Is Apple Making a Dual-SIM iPhone?

September 5, 2018 - 3 minutes read

If you’re a U.S. reader, you’ve likely never seen the point of having a dual-SIM card smartphone. But for the rest of the world, dual-SIM card phones are very much needed. In fact, combining lack of dual-SIM support with the iPhone’s entry price in most┬ámarkets abroad has stunted Apple’s growth in countries like India, China, and most of Africa.

But is Apple even targeting these countries with the inclusion of dual-SIM phones?

A Mysterious Addition?

A curious iOS developer read through the iOS 12 beta code to find that Apple’s building support for dual-SIM cards in the new 2018 iPhone models. It’s a weird and unexpected addition to the code because Apple’s been trying to avoid SIM cards in general; they even embedded a virtual SIM card in the LTE-enabled iPad and Apple Watch to avoid the need for a physical SIM card.

Dual-SIM card-enabled phones are actually really cool; they allow users to have two different cell phone numbers that register with the same phone, so there’s no need for a business line and a personal line requiring two different devices.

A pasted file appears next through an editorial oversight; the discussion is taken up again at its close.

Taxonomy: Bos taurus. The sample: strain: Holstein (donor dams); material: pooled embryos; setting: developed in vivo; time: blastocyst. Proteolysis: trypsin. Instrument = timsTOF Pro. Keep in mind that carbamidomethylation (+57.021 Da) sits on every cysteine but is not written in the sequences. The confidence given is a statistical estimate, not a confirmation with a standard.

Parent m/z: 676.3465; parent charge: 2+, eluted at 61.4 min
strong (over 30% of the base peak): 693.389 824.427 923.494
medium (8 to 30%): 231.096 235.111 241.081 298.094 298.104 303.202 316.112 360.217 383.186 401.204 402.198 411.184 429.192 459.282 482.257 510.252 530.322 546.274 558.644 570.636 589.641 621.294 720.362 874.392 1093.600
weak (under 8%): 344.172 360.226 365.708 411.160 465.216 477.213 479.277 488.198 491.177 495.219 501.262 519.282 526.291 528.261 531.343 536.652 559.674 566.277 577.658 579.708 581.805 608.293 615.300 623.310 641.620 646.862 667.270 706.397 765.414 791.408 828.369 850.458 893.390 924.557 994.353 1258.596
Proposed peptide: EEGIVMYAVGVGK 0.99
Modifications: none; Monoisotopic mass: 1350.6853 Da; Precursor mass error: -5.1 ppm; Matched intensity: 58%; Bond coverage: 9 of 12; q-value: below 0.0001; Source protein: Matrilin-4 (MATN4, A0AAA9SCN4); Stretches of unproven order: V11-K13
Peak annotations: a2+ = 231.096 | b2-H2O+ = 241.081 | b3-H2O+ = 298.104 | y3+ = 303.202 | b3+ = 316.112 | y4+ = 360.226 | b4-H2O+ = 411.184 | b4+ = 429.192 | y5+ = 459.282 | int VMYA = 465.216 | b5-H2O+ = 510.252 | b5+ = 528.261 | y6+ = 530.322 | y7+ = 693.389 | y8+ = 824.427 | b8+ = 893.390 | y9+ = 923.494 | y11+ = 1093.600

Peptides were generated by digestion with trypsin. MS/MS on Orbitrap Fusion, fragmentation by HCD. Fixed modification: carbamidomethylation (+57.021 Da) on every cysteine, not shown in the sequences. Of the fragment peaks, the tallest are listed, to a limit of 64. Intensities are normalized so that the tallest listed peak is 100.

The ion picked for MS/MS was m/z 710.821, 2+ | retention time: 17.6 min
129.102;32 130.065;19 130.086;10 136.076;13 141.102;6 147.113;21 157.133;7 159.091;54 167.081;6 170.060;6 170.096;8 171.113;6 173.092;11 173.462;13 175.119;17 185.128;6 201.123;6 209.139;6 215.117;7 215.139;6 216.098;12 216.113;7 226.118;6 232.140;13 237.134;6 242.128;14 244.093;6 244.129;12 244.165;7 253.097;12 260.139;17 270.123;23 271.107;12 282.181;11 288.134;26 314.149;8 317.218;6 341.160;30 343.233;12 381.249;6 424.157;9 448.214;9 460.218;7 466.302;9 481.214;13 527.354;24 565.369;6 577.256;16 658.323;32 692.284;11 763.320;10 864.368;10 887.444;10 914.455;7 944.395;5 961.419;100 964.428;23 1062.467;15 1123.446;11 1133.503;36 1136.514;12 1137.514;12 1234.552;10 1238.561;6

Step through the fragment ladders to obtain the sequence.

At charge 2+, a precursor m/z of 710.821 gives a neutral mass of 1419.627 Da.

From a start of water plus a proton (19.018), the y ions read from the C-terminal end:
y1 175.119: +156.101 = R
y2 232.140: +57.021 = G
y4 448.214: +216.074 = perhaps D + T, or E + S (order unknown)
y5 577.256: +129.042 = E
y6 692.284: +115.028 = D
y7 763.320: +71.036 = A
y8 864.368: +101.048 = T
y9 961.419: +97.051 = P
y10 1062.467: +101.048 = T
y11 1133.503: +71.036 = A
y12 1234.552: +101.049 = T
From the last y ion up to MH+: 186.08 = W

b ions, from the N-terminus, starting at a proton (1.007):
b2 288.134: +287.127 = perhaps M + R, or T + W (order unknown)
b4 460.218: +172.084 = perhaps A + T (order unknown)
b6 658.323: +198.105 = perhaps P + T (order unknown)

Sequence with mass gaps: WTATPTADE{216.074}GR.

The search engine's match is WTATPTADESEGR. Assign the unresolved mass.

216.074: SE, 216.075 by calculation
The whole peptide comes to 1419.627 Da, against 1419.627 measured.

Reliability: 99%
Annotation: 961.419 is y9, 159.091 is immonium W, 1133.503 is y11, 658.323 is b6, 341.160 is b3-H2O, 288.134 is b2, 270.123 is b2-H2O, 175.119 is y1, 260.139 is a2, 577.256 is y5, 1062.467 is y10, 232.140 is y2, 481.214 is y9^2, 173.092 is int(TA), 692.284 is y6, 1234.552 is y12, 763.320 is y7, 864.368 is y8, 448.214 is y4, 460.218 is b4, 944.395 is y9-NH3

Additionally, in areas with huge roaming fees, using another number that’s on another network can help avoid those charges. This type of roaming issue is important for Europeans, who often travel across the border to other European nations.

Having two SIM cards on two different networks also keeps your network coverage strong when traveling. In places like India and Africa, poor network infrastructure and spotty reception can be circumvented with two SIM cards.

Historically Low Market Shares

Unfortunately, after years of low Apple penetration in these markets combined with outdated iPhones sold for a small percent of their original price, Apple introducing dual-SIM card functionality is unlikely to change anything in India, China, or Africa.

With Chinese smartphone manufacturers shipping dual-SIM-enabled phones by default, both India and China have many more options than just Apple or Samsung. And these Chinese-manufactured phones often have cameras that are on par with the iPhone’s.

But Chinese consumers are more likely to pay for a high-end smartphone, compared to India and Africa. Apple’s market reach just might resonate with Chinese consumers. Either way, while speculation is fun, we won’t really know what the San Francisco-based developer’s intentions are until they’re officially announced.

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